For example, the Coral Triangle Initiative (CTI) on Climate Change, Coral Reefs, Fisheries and Food Security is a multilateral partnership of six countries formed in 2007 to address the urgent threats facing coastal and marine resources. Its current challenge is to build a collective capacity to deliver on its objectives, in a scenario of deep social, cultural, economic and political complexity. At the Forum, CTI representatives linked up with similar (smaller-scale) regional initiatives with the goal of collaborating more effectively across boundaries and building capacity toward a vision that is organized around cultivating the commons.

Shifting how individuals relate to each other and to the whole system:
Some participants observed and experienced subtle new ways of relating to each other. A long-time leader of a major global bank told me after the Forum: "I was so surprised by the quality of awareness and connection in the room. It happened very naturally. I have never seen anything quite like it." I asked him what qualities of connection he was referring to. He said: "There was very little ego in the room. The ego-awareness was gone, and the eco-awareness was activated in just about everyone. It was quite a natural process. Very different from what I experience otherwise. As if a dormant collaborative gene has been switched on..."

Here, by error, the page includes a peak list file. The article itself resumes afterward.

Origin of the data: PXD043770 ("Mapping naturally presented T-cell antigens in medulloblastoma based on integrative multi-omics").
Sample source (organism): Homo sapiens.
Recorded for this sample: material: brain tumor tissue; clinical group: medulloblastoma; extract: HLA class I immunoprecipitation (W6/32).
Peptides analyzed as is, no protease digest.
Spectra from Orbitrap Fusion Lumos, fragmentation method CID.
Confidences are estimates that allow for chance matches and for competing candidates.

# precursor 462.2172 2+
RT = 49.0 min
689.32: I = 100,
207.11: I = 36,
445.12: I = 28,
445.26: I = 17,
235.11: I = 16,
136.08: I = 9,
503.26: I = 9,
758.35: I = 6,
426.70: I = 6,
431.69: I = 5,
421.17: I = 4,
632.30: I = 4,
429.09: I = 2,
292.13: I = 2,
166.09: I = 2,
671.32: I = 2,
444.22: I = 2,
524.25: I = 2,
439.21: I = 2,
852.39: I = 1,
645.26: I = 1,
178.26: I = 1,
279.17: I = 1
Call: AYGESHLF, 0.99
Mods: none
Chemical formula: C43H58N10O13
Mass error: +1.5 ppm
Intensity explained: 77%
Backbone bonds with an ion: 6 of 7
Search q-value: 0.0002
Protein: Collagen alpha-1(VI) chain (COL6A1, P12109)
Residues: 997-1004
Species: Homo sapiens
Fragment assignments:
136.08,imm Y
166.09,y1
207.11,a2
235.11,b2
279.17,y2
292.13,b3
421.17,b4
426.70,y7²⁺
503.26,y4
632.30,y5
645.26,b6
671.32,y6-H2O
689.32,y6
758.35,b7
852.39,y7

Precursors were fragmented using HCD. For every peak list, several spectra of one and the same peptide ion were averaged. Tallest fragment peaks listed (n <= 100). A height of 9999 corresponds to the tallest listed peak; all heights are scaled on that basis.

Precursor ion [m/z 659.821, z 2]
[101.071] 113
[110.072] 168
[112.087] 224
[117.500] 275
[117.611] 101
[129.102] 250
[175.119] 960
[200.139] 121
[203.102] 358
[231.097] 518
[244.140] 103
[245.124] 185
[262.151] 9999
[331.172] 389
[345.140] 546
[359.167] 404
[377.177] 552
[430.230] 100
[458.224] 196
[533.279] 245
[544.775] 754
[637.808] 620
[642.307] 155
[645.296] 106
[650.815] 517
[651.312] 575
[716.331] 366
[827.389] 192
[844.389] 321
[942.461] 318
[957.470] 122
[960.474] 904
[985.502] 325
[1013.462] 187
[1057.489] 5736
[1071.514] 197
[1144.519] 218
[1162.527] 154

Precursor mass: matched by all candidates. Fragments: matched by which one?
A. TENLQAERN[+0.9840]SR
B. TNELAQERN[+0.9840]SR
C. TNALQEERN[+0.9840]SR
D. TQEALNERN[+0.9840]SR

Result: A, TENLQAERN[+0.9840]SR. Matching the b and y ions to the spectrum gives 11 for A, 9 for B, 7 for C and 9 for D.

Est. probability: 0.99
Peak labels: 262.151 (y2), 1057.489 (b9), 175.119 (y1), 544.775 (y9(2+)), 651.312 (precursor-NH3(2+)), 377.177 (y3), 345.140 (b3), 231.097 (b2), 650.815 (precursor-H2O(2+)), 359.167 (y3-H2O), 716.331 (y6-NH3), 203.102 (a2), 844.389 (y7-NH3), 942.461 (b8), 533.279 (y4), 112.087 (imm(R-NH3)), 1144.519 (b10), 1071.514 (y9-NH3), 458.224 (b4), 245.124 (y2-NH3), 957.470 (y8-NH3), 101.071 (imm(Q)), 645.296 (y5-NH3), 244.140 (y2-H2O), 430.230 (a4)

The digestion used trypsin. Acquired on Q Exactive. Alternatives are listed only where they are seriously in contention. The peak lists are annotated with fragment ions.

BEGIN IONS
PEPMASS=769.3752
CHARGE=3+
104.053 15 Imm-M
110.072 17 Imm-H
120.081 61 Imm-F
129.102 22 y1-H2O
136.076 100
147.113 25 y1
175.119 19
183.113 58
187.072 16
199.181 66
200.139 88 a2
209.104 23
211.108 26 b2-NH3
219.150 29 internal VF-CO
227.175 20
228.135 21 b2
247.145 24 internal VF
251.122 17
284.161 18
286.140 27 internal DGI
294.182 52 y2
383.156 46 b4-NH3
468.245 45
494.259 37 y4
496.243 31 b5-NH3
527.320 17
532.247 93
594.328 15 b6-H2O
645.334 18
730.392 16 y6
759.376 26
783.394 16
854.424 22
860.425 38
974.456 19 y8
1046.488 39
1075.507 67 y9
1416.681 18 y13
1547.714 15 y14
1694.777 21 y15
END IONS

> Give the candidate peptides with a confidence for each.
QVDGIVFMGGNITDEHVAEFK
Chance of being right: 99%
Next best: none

Activating the potential of online learning:
Additional feedback came from our online audience. One participant reported "an unexpected experience of being deeply connected," while another said "I never felt so connected and transformed before." Because, personally, I have never experienced anything transformative through an online medium, my colleagues and I are now inquiring into what this participant and others found to be particularly helpful or inspiring, in order to explore how it can be replicated in future online programs (such as the MOOC I will be offering later this year through edX).